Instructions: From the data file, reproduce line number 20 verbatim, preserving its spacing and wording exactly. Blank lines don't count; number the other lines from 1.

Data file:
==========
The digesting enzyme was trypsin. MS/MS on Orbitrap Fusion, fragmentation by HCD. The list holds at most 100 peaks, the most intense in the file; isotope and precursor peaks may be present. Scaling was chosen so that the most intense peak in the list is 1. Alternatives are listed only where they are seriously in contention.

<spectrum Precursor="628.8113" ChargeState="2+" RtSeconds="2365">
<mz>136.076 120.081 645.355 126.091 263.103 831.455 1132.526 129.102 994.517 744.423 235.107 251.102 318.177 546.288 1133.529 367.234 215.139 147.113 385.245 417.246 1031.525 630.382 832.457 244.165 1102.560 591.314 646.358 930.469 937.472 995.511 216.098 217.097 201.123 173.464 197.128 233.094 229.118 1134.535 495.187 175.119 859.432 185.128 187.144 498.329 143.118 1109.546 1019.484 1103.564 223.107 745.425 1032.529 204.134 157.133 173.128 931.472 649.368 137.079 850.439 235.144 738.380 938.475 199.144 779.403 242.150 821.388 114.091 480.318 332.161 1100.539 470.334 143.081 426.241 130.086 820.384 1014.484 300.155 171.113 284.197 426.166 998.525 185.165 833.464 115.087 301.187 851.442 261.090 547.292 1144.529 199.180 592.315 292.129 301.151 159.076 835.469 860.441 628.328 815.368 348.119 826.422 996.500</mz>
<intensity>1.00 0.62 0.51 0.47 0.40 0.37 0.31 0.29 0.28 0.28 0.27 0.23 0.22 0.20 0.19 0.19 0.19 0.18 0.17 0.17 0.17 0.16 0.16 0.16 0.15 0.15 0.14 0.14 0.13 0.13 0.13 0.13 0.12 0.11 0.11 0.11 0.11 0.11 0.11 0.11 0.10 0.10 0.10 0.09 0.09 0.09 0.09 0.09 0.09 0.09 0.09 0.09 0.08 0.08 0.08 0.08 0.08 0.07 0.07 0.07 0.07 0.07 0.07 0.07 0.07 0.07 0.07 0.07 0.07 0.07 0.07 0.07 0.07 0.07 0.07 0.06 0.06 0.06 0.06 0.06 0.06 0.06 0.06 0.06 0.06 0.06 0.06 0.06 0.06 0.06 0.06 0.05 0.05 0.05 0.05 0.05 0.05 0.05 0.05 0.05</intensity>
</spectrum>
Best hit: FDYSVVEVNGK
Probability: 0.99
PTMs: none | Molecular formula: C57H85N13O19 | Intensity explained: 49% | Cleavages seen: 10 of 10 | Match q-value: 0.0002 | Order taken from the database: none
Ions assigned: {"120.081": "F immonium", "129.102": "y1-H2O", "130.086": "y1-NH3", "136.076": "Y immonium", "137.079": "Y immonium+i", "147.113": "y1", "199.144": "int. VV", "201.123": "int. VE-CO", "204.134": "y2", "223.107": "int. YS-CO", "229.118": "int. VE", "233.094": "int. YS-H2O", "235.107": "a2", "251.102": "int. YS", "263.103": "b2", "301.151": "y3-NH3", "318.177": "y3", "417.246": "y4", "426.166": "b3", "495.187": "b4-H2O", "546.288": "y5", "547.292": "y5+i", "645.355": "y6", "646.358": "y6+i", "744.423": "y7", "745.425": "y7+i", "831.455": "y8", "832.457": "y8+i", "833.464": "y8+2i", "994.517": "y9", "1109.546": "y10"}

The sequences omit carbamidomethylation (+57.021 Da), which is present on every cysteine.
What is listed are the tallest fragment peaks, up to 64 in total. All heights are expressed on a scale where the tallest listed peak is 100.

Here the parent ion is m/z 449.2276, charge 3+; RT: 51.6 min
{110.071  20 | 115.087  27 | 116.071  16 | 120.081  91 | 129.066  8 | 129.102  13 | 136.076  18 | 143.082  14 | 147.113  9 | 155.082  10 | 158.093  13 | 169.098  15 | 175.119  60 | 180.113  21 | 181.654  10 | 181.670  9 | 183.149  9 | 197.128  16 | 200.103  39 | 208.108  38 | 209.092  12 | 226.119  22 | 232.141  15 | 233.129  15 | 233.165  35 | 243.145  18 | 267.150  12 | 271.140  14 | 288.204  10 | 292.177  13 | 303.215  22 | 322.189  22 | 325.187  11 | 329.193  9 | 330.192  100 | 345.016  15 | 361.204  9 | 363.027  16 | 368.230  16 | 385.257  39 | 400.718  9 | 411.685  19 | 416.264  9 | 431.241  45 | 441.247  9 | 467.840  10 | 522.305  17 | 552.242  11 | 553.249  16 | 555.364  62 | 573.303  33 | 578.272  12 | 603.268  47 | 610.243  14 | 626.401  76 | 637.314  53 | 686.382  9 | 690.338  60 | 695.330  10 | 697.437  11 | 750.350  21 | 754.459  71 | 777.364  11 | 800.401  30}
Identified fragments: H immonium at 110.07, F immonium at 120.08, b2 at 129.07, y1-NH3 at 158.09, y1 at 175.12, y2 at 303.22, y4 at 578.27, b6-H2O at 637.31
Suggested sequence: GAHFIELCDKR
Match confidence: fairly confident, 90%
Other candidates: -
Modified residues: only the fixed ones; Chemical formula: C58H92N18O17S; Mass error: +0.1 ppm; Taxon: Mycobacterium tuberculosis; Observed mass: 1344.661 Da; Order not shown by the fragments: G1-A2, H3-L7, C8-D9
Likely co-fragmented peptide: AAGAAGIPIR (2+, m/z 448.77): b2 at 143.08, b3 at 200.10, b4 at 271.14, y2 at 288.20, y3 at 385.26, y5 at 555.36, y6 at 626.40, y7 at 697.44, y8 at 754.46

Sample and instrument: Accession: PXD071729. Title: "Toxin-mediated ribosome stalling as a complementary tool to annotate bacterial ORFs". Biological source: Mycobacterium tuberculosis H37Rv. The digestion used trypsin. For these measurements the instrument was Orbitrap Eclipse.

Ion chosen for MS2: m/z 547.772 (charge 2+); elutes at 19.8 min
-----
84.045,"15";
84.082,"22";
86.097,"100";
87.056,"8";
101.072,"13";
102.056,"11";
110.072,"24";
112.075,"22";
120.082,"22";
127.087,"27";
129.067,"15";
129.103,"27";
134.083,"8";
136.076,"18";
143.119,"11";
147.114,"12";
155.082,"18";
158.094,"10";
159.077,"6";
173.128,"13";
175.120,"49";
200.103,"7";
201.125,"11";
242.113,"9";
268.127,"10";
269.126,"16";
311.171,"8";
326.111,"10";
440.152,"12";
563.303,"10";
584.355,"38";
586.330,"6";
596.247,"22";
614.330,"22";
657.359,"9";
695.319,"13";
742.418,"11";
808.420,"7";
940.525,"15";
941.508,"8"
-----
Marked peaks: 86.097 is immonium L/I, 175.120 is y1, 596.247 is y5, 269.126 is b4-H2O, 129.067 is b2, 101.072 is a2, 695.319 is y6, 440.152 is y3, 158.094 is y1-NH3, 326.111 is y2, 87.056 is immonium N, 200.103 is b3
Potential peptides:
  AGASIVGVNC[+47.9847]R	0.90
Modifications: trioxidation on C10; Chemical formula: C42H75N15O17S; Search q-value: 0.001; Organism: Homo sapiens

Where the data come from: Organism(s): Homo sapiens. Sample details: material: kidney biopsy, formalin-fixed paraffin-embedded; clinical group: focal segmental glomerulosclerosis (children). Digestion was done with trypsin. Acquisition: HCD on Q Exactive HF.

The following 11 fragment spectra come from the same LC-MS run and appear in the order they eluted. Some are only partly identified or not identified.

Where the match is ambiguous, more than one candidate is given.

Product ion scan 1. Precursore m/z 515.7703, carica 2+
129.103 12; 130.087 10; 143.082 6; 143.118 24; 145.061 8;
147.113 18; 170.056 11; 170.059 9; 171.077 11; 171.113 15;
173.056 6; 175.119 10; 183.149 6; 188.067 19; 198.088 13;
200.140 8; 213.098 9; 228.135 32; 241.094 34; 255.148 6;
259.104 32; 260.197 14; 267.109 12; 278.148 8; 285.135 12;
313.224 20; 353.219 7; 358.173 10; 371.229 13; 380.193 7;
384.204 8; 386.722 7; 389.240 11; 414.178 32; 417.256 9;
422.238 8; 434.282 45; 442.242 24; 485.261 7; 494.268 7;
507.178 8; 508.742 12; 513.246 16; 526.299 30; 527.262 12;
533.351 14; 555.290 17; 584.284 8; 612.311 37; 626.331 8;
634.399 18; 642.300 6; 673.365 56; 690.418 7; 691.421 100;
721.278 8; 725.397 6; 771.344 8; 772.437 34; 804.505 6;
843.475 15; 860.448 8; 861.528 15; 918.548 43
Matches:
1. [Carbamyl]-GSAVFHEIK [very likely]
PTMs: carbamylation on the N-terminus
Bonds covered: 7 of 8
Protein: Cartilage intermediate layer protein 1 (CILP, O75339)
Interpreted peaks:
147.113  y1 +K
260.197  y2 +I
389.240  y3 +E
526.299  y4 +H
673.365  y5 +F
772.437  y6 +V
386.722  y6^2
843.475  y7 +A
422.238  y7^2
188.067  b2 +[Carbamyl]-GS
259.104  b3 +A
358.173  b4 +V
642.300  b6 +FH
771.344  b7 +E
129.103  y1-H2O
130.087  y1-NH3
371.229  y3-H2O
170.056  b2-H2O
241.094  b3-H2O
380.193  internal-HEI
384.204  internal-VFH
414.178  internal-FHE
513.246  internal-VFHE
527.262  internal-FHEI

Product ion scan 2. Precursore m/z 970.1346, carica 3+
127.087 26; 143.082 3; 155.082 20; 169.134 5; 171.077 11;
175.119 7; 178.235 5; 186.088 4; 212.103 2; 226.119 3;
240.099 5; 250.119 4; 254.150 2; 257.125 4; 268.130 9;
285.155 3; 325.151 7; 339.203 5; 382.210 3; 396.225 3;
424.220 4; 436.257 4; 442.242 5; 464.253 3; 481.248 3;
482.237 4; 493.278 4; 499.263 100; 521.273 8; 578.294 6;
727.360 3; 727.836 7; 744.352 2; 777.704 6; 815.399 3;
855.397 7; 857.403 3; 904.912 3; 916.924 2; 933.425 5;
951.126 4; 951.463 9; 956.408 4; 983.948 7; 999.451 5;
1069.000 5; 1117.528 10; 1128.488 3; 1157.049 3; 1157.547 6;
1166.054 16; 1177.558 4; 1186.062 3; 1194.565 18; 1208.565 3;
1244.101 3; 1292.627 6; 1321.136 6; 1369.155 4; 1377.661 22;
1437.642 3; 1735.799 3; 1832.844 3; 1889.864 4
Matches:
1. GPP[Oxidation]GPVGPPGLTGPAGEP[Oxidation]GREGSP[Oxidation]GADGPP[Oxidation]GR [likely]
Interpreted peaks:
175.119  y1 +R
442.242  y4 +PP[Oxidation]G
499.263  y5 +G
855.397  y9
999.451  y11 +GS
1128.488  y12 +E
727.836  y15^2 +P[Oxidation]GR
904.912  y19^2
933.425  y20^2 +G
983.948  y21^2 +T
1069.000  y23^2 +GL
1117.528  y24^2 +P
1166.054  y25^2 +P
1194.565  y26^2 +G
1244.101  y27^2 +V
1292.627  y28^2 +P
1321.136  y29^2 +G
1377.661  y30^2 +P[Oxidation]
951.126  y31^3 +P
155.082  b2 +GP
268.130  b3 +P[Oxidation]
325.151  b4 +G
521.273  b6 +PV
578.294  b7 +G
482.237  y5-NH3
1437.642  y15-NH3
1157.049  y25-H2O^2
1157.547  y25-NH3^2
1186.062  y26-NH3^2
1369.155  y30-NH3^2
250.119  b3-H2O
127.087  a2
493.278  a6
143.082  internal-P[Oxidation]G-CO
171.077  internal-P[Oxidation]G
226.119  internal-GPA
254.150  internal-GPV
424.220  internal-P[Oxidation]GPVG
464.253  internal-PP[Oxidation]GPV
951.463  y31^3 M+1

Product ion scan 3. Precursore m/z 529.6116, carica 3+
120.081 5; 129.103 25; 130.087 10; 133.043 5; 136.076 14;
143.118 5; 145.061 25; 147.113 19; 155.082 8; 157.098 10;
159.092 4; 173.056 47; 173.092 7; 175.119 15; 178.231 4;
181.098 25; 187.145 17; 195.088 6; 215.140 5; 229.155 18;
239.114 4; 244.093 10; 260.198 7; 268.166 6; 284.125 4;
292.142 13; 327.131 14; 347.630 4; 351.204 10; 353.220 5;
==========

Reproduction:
Sample and instrument: Accession: PXD071729. Title: "Toxin-mediated ribosome stalling as a complementary tool to annotate bacterial ORFs". Biological source: Mycobacterium tuberculosis H37Rv. The digestion used trypsin. For these measurements the instrument was Orbitrap Eclipse.